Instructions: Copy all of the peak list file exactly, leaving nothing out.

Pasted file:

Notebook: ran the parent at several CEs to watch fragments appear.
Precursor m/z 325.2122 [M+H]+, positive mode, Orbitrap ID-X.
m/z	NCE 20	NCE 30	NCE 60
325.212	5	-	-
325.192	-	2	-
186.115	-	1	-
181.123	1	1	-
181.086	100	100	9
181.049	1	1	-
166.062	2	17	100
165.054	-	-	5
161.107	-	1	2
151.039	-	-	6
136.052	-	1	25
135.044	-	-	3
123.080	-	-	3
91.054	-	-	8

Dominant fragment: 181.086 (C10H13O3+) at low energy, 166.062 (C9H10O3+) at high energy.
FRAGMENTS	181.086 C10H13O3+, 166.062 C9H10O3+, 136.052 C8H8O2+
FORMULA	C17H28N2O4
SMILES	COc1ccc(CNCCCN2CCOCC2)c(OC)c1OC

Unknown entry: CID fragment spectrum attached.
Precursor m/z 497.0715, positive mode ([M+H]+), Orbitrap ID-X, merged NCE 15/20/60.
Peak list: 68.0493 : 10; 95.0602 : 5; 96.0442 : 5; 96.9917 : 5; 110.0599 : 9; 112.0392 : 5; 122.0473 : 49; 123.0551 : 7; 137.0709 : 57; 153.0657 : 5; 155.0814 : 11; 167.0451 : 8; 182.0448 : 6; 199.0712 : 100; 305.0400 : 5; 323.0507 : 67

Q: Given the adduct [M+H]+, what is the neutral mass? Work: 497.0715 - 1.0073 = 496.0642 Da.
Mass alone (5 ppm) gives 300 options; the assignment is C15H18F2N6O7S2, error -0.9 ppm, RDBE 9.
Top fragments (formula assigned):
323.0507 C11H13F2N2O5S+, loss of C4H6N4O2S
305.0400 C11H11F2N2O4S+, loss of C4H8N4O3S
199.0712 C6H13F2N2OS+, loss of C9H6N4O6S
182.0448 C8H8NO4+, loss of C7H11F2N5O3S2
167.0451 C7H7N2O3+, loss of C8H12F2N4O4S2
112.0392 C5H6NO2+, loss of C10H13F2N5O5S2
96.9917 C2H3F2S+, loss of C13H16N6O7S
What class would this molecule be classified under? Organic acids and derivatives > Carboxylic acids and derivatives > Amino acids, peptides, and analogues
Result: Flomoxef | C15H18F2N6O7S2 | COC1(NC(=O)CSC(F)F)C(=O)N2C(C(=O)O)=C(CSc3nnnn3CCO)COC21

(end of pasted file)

Notebook: ran the parent at several CEs to watch fragments appear.
Precursor m/z 325.2122 [M+H]+, positive mode, Orbitrap ID-X.
m/z	NCE 20	NCE 30	NCE 60
325.212	5	-	-
325.192	-	2	-
186.115	-	1	-
181.123	1	1	-
181.086	100	100	9
181.049	1	1	-
166.062	2	17	100
165.054	-	-	5
161.107	-	1	2
151.039	-	-	6
136.052	-	1	25
135.044	-	-	3
123.080	-	-	3
91.054	-	-	8

Dominant fragment: 181.086 (C10H13O3+) at low energy, 166.062 (C9H10O3+) at high energy.
FRAGMENTS	181.086 C10H13O3+, 166.062 C9H10O3+, 136.052 C8H8O2+
FORMULA	C17H28N2O4
SMILES	COc1ccc(CNCCCN2CCOCC2)c(OC)c1OC

Unknown entry: CID fragment spectrum attached.
Precursor m/z 497.0715, positive mode ([M+H]+), Orbitrap ID-X, merged NCE 15/20/60.
Peak list: 68.0493 : 10; 95.0602 : 5; 96.0442 : 5; 96.9917 : 5; 110.0599 : 9; 112.0392 : 5; 122.0473 : 49; 123.0551 : 7; 137.0709 : 57; 153.0657 : 5; 155.0814 : 11; 167.0451 : 8; 182.0448 : 6; 199.0712 : 100; 305.0400 : 5; 323.0507 : 67

Q: Given the adduct [M+H]+, what is the neutral mass? Work: 497.0715 - 1.0073 = 496.0642 Da.
Mass alone (5 ppm) gives 300 options; the assignment is C15H18F2N6O7S2, error -0.9 ppm, RDBE 9.
Top fragments (formula assigned):
323.0507 C11H13F2N2O5S+, loss of C4H6N4O2S
305.0400 C11H11F2N2O4S+, loss of C4H8N4O3S
199.0712 C6H13F2N2OS+, loss of C9H6N4O6S
182.0448 C8H8NO4+, loss of C7H11F2N5O3S2
167.0451 C7H7N2O3+, loss of C8H12F2N4O4S2
112.0392 C5H6NO2+, loss of C10H13F2N5O5S2
96.9917 C2H3F2S+, loss of C13H16N6O7S
What class would this molecule be classified under? Organic acids and derivatives > Carboxylic acids and derivatives > Amino acids, peptides, and analogues
Result: Flomoxef | C15H18F2N6O7S2 | COC1(NC(=O)CSC(F)F)C(=O)N2C(C(=O)O)=C(CSc3nnnn3CCO)COC21